Beyond dismantling these misperceptions, the philanthropic sector must also make a deep and long-term commitment to building the infrastructure of an ecosystem of local and national organizations that can both support their own communities during times of crisis and beyond while also participating in broader movements for justice, equity, and liberation. That means engaging in the following practices:

  • Supporting local grassroots organizations that are mobilizing AMEMSA communities around the country, including in areas that are seeing demographic growth
  • Investing in movement infrastructure by providing multi-year, unrestricted funding to an ecosystem of local and national groups with various strategies, including social services, organizing, advocacy, civic engagement, and narrative change
  • Supporting movement leadership, from healthy leadership transitions to leadership development for new leaders entering the nonprofit sector and the AMEMSA field
  • Ensuring that organizations on the front lines of rapid response have the necessary funding to support communities dealing with the pandemic, political polarization, climate change, and other pressing issues
  • Investing in healing and wellness of AMEMSA staff and leaders who have been carrying the weight of direct and vicarious trauma for 20 years
  • Supporting solidarity-based partnerships with broader movements for social change so that AMEMSA groups have the capacity to participate in coalitions, campaigns, and networks
  • Educating funders about how Islamophobia shows up in decision making, the War on Terror’s ongoing consequences, and the links between post-9/11 policies and today’s crises
  • Making it easier for new AMEMSA organizations to learn about, apply for, and obtain funding
  • Encouraging and providing incentives for non-AMEMSA grantees to collaborate with AMEMSA organizations

The philanthropic sector can transform the AMEMSA field with strategic and long-term investments that reflect the current moment with a nuanced understanding of the trajectory that has brought us to the 20th anniversary of 9/11. In fact, current funders of the AMEMSA field recognized the importance of this time by releasing a call to action for philanthropy in September 2021. They write:

“As philanthropies and philanthropic serving organizations who support Black, African, Arab, Middle Eastern, Muslim, and South Asian (BAMEMSA) communities deeply impacted by the response of the United States to 9/11, we want to reaffirm our commitment. They have been on the front lines of creating a just, multiracial democracy in the United States. We ask funders to join in our commitment to supporting BAMEMSA communities during this important year and beyond.”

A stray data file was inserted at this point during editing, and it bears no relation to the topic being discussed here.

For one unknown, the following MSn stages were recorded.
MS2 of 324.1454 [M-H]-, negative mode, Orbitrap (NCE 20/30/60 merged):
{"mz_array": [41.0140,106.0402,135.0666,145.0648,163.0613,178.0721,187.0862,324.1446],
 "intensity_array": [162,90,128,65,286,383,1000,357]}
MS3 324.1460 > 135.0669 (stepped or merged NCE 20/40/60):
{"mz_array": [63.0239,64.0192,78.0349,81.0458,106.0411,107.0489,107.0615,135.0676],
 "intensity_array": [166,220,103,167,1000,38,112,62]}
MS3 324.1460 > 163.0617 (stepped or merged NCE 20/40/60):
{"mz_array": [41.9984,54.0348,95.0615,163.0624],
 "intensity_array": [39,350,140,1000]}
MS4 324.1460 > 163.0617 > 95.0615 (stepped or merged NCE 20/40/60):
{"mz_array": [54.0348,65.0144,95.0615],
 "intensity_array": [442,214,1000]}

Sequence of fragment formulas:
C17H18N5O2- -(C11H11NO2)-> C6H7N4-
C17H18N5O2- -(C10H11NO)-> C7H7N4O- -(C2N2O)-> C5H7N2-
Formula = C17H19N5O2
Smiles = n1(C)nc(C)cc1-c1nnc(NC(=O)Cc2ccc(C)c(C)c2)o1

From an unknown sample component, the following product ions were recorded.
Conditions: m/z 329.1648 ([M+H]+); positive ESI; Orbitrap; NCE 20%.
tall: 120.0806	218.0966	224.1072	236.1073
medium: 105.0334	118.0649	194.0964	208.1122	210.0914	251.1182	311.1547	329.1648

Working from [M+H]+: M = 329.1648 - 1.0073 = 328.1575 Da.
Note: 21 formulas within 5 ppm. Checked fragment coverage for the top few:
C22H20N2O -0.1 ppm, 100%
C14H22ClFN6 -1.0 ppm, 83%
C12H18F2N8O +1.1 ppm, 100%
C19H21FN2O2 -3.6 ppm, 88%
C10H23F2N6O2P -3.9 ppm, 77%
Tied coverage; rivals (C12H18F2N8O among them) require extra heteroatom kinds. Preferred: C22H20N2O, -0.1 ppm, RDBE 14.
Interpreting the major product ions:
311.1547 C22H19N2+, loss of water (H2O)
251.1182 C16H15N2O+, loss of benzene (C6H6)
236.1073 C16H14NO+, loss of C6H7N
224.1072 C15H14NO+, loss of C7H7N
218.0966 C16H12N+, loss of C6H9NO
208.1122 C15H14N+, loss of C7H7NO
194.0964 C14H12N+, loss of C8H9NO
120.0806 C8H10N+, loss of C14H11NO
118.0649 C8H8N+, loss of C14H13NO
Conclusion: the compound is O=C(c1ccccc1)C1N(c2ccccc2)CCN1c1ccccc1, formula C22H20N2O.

The lead signatories (Democracy Fund, Ford Foundation, Open Society Foundations, and The RISE Together Fund) are committing to raising $50 million over the next five years to support communities.

The next decade should usher in a different experience than mine for AMEMSA leaders building their organizations. I hope that the next round of executive directors will feel nourished and supported in their work, have the space to make mistakes and course-correct, and receive funding without being asked to perform and make their case time and again. More than anything, new directors and staff should have the time and space to imagine bold visions for our futures—and to make them a reality.

Deepa Iyer is a South Asian American writer, lawyer, and activist. She is the Director of Strategic Initiatives at the Building Movement Project, where she curates a project called Solidarity Is, which provides trainings and narratives to build deep and lasting multiracial solidarity. Deepa was the former executive director of South Asian Americans Leading Together (SAALT) for a decade, and has held positions at Race Forward, the US Department of Justice’s Civil Rights Division, the Asian Pacific American Legal Resource Center, and the Asian American Justice Center. Deepa’s first book, We Too Sing America: South Asian, Arab, Muslim and Sikh Immigrants Shape Our Multiracial Future (The New Press 2015), received a 2016 American Book Award.